If you suffer from lactose intolerance, you’ll know only too well how disruptive the symptoms can be to everyday life. Bloating, abdominal cramps, nausea, and/or diarrhoea can be enough to put you off milk products altogether. But now there’s a light at the end of the tunnel. A growing body of evidence is emerging to suggest that probiotics, some of which are commonly found in milk products such as yogurt, may alleviate the troublesome symptoms of lactose intolerance.
Lactose intolerance arises when we don’t have sufficient levels of the enzyme needed to digest lactose, the sugar naturally present in dairy products. Undigested lactose passes into the colon where bacteria break it down into short-chain fatty acids and gas – and that’s when we become painfully aware of the problem.
Lactose intolerance is common whatever your ethnic origins but Asian and African people seem particularly prone to it: 50-90% of these populations suffer from lactose intolerance compared with 5-15% of Europeans and North Americans.
Probiotics – friendly life forms
In efforts to ease this heavy burden of lactose intolerance, researchers have focused their attention in recent years on probiotics – the bacteria and yeasts that can be used to supplement the trillions of tiny life forms that inhabit our intestine: the gut microbiota.
Probiotics are live micro-organisms that, when administered in adequate amounts, confer a health benefit on the host. Not only can they help our gut health, but they’ve also been associated with several other benefits, including boosting our immune system and reducing cholesterol in our blood.
How can probiotics help in lactose intolerance?
Probiotics also give our gut a helping hand in digesting lactose, and so they’re the obvious choice when it comes to searching for solutions to lactose intolerance. Probiotics can reduce the concentration of lactose in fermented products such as yogurt, and increase the activity of the enzyme which breaks down lactose, that enters the small intestine with the fermented products.
The authors of this article reviewed 15 key studies looking at the role of probiotics in alleviating symptoms of lactose intolerance. They assessed eight strains of probiotic bacteria – mostly from the Bifidobacterium and Lactobacillus types – with the most proven benefits.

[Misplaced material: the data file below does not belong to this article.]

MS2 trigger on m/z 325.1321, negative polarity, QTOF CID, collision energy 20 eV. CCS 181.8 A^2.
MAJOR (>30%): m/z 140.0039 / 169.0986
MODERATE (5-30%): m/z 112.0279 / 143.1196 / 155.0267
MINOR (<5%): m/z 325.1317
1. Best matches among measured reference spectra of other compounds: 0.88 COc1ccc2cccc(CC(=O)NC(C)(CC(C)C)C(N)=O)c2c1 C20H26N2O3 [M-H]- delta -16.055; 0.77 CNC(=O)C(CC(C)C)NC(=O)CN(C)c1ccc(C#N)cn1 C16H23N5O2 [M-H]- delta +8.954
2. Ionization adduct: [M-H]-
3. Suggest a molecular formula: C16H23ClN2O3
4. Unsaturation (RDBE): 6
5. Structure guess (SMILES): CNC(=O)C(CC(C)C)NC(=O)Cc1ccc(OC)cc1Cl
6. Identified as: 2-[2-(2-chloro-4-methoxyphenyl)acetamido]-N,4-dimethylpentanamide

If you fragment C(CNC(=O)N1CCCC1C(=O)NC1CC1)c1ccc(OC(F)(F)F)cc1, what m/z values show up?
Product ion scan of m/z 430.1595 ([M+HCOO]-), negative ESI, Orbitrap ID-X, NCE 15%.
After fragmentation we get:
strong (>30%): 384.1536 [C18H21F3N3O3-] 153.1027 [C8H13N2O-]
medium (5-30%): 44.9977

Their review revealed that the effects of these probiotic strains varied widely across the studies but overall, a positive relationship was seen between probiotics and lactose intolerance.
‘Results showed varying degrees of efficacy but an overall positive relationship between probiotics and lactose intolerance.’ – Oak SJ et al, 2018.
Of the eight strains assessed in this review, Bifidobacterium animalis was among the most researched and most effective against lactose intolerance. Five out of the six studies analysed showed B. animalis to have potential in treating lactose intolerance symptoms.
Probiotics in yogurt play several important roles
Two bacteria found in yogurt are the lactic acid bacteria Lactobacillus bulgaricus and Streptococcus thermophilus. They play several important roles in our digestive tract. For example, L. bulgaricus increases the acidity inside the gut and this helps protect against pathogens. By breaking down lactose, S. thermophilus has been shown to make it easier for people with lactose intolerance to digest dairy products.
Of the studies in this review, one found that consumption of fresh yogurt containing live L. bulgaricus and S thermophilus was associated with benefits in people with poor lactose absorption compared with yogurt that had been heat-treated to kill the bacteria. Four further studies also showed that L. bulgaricus could reduce the symptoms of lactose intolerance. Similarly, there were some positive results for S. thermophilus, but some other studies did not find benefits of supplementation with these two bacteria.
Analysing these results, the authors point out that it’s essential to understand the importance of variations in concentrations and preparations of probiotics used, and to have consistent ways of measuring their effects.
They conclude that further clinical studies are needed to assess the roles of specific probiotic strains and concentrations, and to discover the mechanisms through which they may exert their effects.
‘In order to elucidate the potential therapeutic relationship between probiotics and [lactose intolerance], new strategies concerning specific strains, concentrations, and preparations of probiotics must be developed.’ – Oak SJ et al, 2018.
Find out more: read the original article.
Source: Oak SJ, Jha R. The effects of probiotics in lactose intolerance: A systematic review. Crit Rev Food Sci Nutr. 2018 Feb 9:1-9.